The global body sent many messages to the world related to the theme “Christ’s love moves the world to reconciliation and unity.”
Dr Agnes Abuom opened the gathering, the last for the moderator, a Kenyan Anglican.
"Absolutely fundamental to the WCC and the ecumenical movement are relationships," said Abuom. "That's what makes experiences like the assembly so precious and formative. We encounter one another – in all our uniqueness – and recognize a neighbour in the stranger, unity in the midst of our diversity."
WCC acting general secretary Rev. Prof. Dr Ioan Sauca shared a report that touched upon the climate crisis, COVID-19, the war in Ukraine, and many other challenges in the world.
“In responding to the hardships of our times, we need one another, we depend on one another, and we can advance only if we walk together, not in separation,” said the Romanian Orthodox who has led the WCC since April 2020.
German federal president Frank-Walter Steinmeier delivered a keynote speech and the minister-president of Baden-Württemberg Winfried Kretschmann also offered remarks.
Steinmeier recalled with thankfulness that the German churches were permitted to attend the 1st WCC Assembly in Amsterdam in 1948 and were welcomed as members on an equal footing. "To this day, we are grateful for this!" he said.
The war in Ukraine was in thoughts, prayers, and words on several occasions at the assembly, Steinmeier calling it a "war of aggression.”
The opening prayer included a sermon by the WCC President, Patriarch John X of the Greek Orthodox Church of Antioch (in Syria) and all the East. He called on his listeners and their churches and nations “to choose to pass through the suffering Middle East, as Christ chose to pass through Samaria. Pass and look at Christ’s beloved ones there, as he looked at the Samaritans, without disregarding those who differ from you, without excluding the people of Syria, Lebanon, Iraq and the Holy Land of Palestine, especially because their ancestors served the gospel of reconciliation and spread it to all nations.”
Local German host churches welcomed more than 3,500 people to the assembly—and to the city of Karlsruhe. Over 70 weekend excursions across Germany and into France and Switzerland were organized on the weekend. More than 200 cultural and information events took place in the host city itself. Following a reception hosted by Karlsruhe Mayor Frank Mentrup, assembly participants were invited to a special light show at the Karlsruhe palace.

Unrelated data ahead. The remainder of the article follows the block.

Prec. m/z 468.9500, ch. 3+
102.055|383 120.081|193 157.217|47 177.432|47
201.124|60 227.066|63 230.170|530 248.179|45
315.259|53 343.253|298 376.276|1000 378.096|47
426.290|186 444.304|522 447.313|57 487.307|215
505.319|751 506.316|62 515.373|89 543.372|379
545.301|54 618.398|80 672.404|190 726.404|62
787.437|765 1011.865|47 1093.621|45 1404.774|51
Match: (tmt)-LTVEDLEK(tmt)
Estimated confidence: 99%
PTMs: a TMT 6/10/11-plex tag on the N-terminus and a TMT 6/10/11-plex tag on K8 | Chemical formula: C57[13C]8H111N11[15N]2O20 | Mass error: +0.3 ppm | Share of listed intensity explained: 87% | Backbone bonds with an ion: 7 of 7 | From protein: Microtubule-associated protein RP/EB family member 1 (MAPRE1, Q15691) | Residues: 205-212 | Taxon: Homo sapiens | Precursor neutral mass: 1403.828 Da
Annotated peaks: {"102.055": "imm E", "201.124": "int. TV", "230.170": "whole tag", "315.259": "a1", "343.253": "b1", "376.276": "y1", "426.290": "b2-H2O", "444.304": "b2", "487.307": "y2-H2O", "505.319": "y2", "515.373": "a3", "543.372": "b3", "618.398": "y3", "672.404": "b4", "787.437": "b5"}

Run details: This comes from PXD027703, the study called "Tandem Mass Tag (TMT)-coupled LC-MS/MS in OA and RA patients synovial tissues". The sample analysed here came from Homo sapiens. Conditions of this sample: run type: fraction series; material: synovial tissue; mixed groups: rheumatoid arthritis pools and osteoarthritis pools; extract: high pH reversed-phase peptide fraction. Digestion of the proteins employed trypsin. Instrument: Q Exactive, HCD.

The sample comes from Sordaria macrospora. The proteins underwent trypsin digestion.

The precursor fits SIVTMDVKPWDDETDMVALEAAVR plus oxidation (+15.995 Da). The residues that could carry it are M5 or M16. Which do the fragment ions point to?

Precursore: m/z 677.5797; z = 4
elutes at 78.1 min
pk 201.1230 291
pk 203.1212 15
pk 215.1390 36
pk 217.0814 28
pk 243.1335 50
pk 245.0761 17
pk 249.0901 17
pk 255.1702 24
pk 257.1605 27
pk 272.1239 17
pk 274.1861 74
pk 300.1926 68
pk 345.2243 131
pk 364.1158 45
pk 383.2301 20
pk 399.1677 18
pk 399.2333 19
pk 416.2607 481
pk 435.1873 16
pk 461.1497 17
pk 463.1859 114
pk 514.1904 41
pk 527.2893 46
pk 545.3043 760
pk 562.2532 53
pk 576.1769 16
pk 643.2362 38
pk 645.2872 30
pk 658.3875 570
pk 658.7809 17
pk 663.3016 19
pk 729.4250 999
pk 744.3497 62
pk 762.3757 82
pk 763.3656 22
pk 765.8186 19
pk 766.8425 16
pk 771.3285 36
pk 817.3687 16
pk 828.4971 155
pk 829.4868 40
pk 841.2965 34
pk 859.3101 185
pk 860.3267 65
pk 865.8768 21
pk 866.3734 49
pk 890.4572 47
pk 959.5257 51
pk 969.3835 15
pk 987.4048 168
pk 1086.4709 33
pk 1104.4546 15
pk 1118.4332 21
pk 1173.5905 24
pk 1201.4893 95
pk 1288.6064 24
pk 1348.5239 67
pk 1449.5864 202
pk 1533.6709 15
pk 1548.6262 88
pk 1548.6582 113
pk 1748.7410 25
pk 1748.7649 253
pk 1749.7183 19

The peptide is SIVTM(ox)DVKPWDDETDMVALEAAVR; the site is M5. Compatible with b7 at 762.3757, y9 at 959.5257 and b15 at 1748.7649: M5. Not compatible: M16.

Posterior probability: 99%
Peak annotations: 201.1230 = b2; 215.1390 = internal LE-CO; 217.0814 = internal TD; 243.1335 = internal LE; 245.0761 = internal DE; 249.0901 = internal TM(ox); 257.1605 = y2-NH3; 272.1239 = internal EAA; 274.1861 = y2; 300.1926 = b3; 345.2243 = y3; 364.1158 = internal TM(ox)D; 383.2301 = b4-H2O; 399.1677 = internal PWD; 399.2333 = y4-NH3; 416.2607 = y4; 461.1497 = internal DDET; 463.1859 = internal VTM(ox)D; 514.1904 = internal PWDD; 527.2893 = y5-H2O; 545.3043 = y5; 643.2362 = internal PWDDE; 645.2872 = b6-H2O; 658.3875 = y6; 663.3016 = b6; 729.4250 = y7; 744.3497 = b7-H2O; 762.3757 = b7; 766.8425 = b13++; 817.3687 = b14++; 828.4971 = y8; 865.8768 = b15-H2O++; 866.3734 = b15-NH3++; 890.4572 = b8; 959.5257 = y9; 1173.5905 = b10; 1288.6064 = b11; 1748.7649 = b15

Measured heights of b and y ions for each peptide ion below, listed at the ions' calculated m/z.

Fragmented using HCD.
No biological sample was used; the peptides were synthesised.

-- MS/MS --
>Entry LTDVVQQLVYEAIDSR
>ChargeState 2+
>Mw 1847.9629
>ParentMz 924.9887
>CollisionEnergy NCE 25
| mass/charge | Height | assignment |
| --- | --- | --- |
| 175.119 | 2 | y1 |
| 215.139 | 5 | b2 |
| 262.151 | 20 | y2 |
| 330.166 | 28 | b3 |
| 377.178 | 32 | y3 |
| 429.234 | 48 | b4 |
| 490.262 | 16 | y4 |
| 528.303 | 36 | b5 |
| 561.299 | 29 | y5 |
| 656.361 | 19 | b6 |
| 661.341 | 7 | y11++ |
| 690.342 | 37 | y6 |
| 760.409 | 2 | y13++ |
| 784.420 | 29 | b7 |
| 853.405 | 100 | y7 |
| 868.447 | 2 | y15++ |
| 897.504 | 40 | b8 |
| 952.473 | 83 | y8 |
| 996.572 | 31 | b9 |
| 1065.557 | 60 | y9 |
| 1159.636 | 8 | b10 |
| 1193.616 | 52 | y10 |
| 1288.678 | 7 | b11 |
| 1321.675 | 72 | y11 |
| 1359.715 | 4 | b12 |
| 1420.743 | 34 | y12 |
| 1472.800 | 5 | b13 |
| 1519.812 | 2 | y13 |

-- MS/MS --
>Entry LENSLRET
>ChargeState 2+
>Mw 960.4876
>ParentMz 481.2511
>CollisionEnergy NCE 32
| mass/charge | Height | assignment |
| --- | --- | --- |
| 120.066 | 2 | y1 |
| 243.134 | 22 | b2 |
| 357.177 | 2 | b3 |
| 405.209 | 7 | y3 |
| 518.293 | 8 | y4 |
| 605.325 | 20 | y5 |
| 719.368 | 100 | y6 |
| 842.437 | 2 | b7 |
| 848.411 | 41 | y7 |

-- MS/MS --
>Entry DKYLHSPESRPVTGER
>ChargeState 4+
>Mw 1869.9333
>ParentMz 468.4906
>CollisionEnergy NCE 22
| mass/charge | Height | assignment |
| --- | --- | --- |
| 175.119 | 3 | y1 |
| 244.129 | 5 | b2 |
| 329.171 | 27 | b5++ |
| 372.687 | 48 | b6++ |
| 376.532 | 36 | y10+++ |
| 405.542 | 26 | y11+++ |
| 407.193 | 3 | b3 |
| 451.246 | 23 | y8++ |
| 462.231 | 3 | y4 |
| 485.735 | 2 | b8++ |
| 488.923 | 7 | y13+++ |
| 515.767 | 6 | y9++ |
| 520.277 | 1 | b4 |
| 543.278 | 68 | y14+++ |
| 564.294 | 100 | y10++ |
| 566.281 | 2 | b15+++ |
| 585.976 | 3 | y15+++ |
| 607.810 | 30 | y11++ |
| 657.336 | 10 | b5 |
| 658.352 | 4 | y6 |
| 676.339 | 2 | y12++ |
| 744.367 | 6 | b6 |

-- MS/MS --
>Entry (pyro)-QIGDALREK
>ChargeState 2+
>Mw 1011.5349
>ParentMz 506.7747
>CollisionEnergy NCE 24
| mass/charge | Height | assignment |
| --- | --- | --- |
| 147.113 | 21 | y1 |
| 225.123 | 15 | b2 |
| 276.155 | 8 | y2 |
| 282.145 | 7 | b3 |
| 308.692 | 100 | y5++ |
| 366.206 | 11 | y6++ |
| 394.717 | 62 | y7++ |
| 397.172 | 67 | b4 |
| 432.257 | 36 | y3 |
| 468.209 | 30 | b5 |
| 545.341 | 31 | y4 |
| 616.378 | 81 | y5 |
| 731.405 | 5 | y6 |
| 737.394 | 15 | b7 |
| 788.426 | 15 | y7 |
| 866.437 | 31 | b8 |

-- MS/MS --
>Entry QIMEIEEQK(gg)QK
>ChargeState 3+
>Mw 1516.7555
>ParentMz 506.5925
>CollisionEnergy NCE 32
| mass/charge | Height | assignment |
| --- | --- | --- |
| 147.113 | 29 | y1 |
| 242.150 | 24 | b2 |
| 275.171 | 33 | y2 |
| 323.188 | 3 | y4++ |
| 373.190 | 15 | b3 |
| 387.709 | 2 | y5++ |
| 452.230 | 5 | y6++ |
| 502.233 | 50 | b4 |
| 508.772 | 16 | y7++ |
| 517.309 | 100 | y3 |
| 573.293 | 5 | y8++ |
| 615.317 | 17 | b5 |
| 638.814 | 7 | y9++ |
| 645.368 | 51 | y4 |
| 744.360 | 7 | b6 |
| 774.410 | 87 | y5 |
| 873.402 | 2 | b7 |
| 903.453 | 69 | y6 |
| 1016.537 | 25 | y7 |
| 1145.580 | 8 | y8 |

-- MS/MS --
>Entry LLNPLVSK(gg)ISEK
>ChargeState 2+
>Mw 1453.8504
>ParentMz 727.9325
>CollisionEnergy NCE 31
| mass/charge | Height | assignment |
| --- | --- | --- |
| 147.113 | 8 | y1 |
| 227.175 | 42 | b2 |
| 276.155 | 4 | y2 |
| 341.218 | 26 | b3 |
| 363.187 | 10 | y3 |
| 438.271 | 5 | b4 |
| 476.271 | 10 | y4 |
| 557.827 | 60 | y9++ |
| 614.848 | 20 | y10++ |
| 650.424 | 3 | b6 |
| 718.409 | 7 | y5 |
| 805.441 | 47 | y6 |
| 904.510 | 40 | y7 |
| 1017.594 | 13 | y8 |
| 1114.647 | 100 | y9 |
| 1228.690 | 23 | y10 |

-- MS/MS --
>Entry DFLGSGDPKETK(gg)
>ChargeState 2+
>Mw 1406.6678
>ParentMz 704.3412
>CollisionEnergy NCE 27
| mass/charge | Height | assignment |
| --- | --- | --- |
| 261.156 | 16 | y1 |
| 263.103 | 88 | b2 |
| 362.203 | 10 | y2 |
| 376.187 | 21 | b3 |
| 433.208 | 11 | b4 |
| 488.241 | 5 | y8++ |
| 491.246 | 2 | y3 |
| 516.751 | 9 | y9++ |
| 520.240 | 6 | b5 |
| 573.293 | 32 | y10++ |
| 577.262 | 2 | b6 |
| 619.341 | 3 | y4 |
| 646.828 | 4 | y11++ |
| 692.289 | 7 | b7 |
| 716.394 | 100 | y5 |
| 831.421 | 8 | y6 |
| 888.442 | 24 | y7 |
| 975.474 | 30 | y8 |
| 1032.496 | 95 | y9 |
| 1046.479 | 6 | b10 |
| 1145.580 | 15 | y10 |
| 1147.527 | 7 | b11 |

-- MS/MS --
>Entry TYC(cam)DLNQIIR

Addressing the world’s challenges
The WCC 11th Assembly issued four public statements and four minutes expressing concern and suggesting ways to address some of the world’s major challenges.
The four statements are:
“Living Planet: seeking a just and sustainable global community.” This statement raises an increasingly urgent voice of concern and demand for action. “Christ’s love calls us to deep solidarity and a quest for justice for those who have contributed to this emergency the least, yet suffer the most, physically, existentially, and ecologically,” reads the statement.
“The Things that Make for Peace; moving the world to reconciliation and unity.” This statement calls for a renewed commitment to peace.
Recognizing the need for, “renewed dialogue within the ecumenical movement,” the statement strongly affirms “the commitment of the WCC and its member churches to peace making through inter-religious dialogue and cooperation at all levels,” and calling for a global ceasefire.
“War in Ukraine, Peace and Justice in the European Region.” The statement appeals “to all sides in the conflict to respect the principles of international humanitarian law…especially with regard to the protection of civilians and civilian infrastructure, and for the humane treatment of prisoners of war.”
It strongly affirms that war is incompatible with God's very nature.
"We urge all parties to withdraw and refrain from military action in the vicinity of the Zaporizhzhia nuclear power plant and other such locations that may risk unimaginable threats to current and future generations," reads the text.
“Seeking Justice and Peace for All in the Middle East.” The assembly heard the increasing pleas of the Holy Land heads of churches concerning mounting intimidation, violations, limiting access to places of worship, and attacks by radicals.